BPA found in foods marketed to children

It’s pretty common knowledge that the chemical Bisphenol A (BPA) is dangerous, and most people have discarded plastic water bottles and baby bottles to avoid it.

But new information has emerged indicating that BPA is still present in canned foods.

The United States Breast Cancer Fund released a study on Wednesday that had some startling results.

Of the canned soups and pastas they studies, all were found to contain BPA, including the organic brands.

Worryingly, the product found with the most BPA was marketed to children: Campbell’s Disney Princess Cool Shapes, with 148 parts per billion.

The Breast Cancer Fund says it is particularly dangerous for children to ingest the chemical as it can have a far bigger impact in the developmental years.

The average was 49 parts per billion, which the cancer research and prevention advocacy group says is cause for alarm.

The levels "are of great concern because BPA disrupts the body’s delicate hormonal systems," it says.

BPA is a chemical used during manufacturing that has been shown to mimic estrogen and cause reproduction problems in lab animals.

It has also been linked to cancer in animals but it is unclear whether humans suffer the same side effects.

Statistics in Canada showed over 90 per cent of people had some BPA in their body.

Food Standards Australia and New Zealand monitors the presence and regulation of BPA in Australia and says studies have shown there are some safe levels of the substance.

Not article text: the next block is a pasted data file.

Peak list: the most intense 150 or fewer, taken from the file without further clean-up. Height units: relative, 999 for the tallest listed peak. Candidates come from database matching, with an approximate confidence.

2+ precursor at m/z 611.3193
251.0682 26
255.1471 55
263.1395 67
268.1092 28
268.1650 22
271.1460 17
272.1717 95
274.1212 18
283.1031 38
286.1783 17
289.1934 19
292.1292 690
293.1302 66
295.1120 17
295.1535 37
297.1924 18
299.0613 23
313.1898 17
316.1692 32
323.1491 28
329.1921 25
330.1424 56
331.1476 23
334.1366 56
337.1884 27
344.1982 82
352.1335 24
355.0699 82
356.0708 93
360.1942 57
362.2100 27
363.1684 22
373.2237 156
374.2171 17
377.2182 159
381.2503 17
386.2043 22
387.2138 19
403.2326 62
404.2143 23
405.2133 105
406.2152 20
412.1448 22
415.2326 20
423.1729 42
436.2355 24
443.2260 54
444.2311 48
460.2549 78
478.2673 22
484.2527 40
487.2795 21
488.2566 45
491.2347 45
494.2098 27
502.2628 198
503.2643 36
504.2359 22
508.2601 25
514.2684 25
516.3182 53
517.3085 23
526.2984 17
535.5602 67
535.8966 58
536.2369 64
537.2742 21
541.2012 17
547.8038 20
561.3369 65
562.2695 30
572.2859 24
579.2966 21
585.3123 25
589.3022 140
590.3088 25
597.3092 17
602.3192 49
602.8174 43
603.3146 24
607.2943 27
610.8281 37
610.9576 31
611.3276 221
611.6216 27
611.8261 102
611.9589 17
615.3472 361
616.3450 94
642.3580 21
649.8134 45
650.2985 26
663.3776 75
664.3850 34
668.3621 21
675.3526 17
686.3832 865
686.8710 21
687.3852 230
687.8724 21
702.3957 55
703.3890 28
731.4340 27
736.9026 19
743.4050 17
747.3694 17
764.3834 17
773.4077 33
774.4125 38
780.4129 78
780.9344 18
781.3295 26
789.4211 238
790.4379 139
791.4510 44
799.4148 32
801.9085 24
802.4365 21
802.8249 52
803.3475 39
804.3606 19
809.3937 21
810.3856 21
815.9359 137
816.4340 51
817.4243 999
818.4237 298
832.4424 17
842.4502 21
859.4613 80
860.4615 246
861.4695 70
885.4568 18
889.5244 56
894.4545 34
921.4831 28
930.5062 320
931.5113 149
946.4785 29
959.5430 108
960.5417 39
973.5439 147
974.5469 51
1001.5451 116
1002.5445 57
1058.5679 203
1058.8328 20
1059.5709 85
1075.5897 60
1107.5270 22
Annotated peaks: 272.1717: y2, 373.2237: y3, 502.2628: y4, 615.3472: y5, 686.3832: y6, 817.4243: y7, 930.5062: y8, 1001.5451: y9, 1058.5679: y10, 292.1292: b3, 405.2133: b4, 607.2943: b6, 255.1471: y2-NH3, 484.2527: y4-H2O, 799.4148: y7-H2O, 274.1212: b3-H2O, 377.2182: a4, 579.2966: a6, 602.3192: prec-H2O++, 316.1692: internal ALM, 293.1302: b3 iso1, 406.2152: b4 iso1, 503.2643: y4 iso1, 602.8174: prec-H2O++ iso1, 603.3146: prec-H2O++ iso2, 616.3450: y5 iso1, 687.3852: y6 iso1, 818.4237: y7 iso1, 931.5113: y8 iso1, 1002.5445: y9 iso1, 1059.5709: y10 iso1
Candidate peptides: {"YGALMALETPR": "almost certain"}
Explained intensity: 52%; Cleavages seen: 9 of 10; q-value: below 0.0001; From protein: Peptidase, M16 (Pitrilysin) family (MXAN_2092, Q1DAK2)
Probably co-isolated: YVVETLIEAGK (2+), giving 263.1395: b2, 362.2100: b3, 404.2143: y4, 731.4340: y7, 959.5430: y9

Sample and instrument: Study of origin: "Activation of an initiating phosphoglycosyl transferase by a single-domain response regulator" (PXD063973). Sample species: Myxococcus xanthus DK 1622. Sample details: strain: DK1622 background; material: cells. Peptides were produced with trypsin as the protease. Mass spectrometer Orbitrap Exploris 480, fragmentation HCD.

“The internationally established safe level, called the Tolerable Daily Intake (TDI), for BPA is 0.05 mg per kilogram of body weight per day,” it says.

“The TDI is an estimate of the amount of a substance in food that can be ingested daily over a lifetime without appreciable health risk.

“It is based on animal studies and incorporates a safety factor which allows scientists to calculate a safe level of consumption for humans.”

The other important factor, according to FSANZ, is that the amount of BPA a person would have to ingest for it to be dangerous is quite high.

“A nine month old baby weighing 9 kg would have to eat more than 1 kg of canned baby custard containing BPA every day to reach the TDI, assuming that the custard contained the highest level of BPA found (420 parts per billion) in a recent survey by CHOICE,” FSANZ states.

In 2008 the Canadian Government announced it would prohibit the importation, sale and advertising of polycarbonate baby bottles and in 2010, the Australian government announced it would be voluntarily phasing out baby bottles containing the chemical.

Further research is continually being carried out across the world to determine the impacts of BPA.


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